Ask A Librarian


Posted by Jane Metters LaBarbara.
October 5th, 2015

Woodcut from story of Saint Michael Fighting the Dragon
Blog post by Stewart Plein, Rare Book Librarian.

The serendipitous convergence of Pope Francis’ visit to the United States and this year’s Banned Books Week has me thinking of an earlier collision between a pope and a book. 

Way back in 1496, a massive tome compiling the history of the world from a biblical perspective was published in Nuremberg, a city recognized as an intellectual center in Germany.  Although scholars’ refer to the text in its Latin form, the Liber Chronicarum, literally the Book of Chronicles, it is commonly called the Nuremberg Chronicle, for the town where it was printed.

Dr. Hartmann Schedel, the author of the Nuremberg Chronicle, was a man of many talents.  A humanist, a cartographer, a physician, and an historian, Schedel was the first to use the printing press for cartographic or map printing.  There are many such maps printed in the Chronicle, all produced by woodcuts, and they are among the first that captured cities and towns.

Self-portrait of Albrecht Durer

The Nuremberg Chronicle is a spectacular book filled with illustration.  Kings, saints and popes populate its pages while cities and towns spill across its paper.  Many artists were hired to create the multitude of images used to illustrate this master work.  Among them was a young man who is well known to us today, Albrecht Dürer, shown above, but then he was merely a student training to become an artist, painter and engraver.  It was Dürer who created the woodcut of the city of Nuremberg as the town pictured above in the illustration for Saint Michael Fighting the Dragon.  Look closely and you can see St. Michael in the foreground on horseback on his way to vanquish the evil dragon whose seven heads represented the seven deadly sins.  Dürer trained under Michael Wolgemut, a German painter and printmaker who owned a workshop in Nuremberg.  Printmaking, Dürer believed, was one of the highest forms of art, and he developed his great skill at printmaking in Wolgemut’s workshop.

Among the popes pictured in the Nuremberg Chronicle is Pope Joan, shown below, a woman of great intellect who disguised herself as a man in order to continue her studies and gain acceptance in the great learning environment that was the medieval scholarly world.  Her talents were so considerable that no man was found to be her equal, and in her male guise, she was elected as pope about the year 855, after the reign of Pope Leo IV (847 – 55).

Pope Joan woodcut portrait

Although many have believed the story of Joan is fact, as it comes down to us today it is widely regarded as fiction or myth. There are many versions of Joan’s story and none of them end well.  All of these tales center on the discovery of Joan as a woman.

The first of these tales appears about 1100, written by a Dominican monk named Jean de Mailly.  His treatment of the Joan legend recounts her traveling on horseback when she suddenly gives birth to a son along the way.  This version ends with Joan tied to the tail of her horse and dragged around the city where she was finally stoned to death and then buried where she fell.  No fate is given for her child.  Pope Joan and her child are pictured here in the Nuremberg Chronicle, artist unknown.

Martin of Troppau, a popular historian who wrote his own history of the world, Chronica Pontificum et Imperatorum about 1265, also tells the story of Pope Joan.  In Martin’s account Joan was known as an Englishman, John of Mainz or Johannes Anglicus, who served as pope for the very precise amount of time of 2 years, seven months and four days.  Martin also reports that Joan was traveling as part of a procession when she gave birth and died immediately afterwards.  Here again, she is buried where she lay.  In a later version, Martin says Joan was removed as pope after the birth and required to do penance for many years for her subterfuge.  The son survives in this version and in his maturity attains the position of Bishop of Ostia, a see of Rome, where he has his mother buried after her death.  This is certainly a kinder version of the Joan story.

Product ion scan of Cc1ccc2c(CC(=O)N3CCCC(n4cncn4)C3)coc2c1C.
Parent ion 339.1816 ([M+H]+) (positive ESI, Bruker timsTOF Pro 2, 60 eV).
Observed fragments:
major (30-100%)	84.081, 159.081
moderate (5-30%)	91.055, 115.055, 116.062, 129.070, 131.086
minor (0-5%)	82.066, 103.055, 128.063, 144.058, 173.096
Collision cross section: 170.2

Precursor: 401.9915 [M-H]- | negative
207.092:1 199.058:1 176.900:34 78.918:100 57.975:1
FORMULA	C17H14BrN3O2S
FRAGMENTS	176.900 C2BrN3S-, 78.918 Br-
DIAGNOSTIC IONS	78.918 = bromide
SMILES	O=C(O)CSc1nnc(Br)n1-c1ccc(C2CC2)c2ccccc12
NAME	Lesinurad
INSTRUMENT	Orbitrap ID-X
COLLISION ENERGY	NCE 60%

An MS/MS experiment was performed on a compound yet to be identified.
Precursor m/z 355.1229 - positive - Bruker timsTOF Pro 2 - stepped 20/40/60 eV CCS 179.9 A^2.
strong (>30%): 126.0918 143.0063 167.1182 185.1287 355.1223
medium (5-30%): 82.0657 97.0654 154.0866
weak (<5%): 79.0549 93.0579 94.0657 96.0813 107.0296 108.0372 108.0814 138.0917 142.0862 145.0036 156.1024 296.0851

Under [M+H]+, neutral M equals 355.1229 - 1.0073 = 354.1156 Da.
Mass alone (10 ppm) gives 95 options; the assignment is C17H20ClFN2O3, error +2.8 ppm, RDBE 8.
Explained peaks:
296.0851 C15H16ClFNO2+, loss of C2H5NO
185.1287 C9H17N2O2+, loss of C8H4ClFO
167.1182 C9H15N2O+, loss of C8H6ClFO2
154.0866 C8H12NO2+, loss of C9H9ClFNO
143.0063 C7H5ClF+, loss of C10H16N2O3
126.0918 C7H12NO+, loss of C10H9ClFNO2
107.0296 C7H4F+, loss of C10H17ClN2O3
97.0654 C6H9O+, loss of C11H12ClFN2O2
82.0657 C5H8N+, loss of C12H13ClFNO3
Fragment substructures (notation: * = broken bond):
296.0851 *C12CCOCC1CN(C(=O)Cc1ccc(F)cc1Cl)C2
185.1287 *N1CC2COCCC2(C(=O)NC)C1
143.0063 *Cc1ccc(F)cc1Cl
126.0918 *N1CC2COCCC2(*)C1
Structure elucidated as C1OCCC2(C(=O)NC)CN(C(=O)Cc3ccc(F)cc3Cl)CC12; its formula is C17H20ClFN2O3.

The story of Pope Joan goes through many more iterations including the birth of a girl named Agnes or Gilberta with Joan, once again, dying immediately after giving birth.

So what was banned?  Where does censorship come into the story?  Many people performed acts of censorship to their own copies of the Nuremberg Chronicle by excising the entry for Pope Joan.  Believing a female pope to be heresy, censorship was performed by marking through the section with heavy black ink or mutilating the book by cutting.  WVU’s copy of the Nuremberg Chronicle in the Rare Book Room, the gift of WVU alumnus Arthur S. Dayton, is an example of an untouched portrait and text of the Pope Joan story.  The MountainLynx catalog record states it this way, “One of the rare copies in this country which has not been mutilated by the excision of the account of the legendary Pope Joan.”

You can visit the Rare Book Room at the West Virginia and Regional History Center and see the Nuremberg Chronicle by appointment.  Please contact Stewart Plein, Rare Book Librarian: phone 304-293-0345, email



Open book image of Saint Michael Fighting the Dragon by Albrecht Dürer:

Self-engraved portrait of Albrecht Durer:  Kean Collection, Getty Images:

Pope Joan image:

Story of Pope Joan: Morse Library. Beloit College;cc=nur;view=text;idno=nur.001.0004;rgn=div2;node=nur.001.0004%3A8.156

Michael Wolgemut:

Hartmann Schedel:

Martin of Troppau:  Catholic Encyclopedia:

Legend of St. Joan:  Catholic Encyclopedia:

Wilson, Adrian. The Making of the Nuremberg Chronicle. Amsterdam: Nico Israel, 1976.  Call number: Z241.S37 W54 1976.  Rare. Non-circulating.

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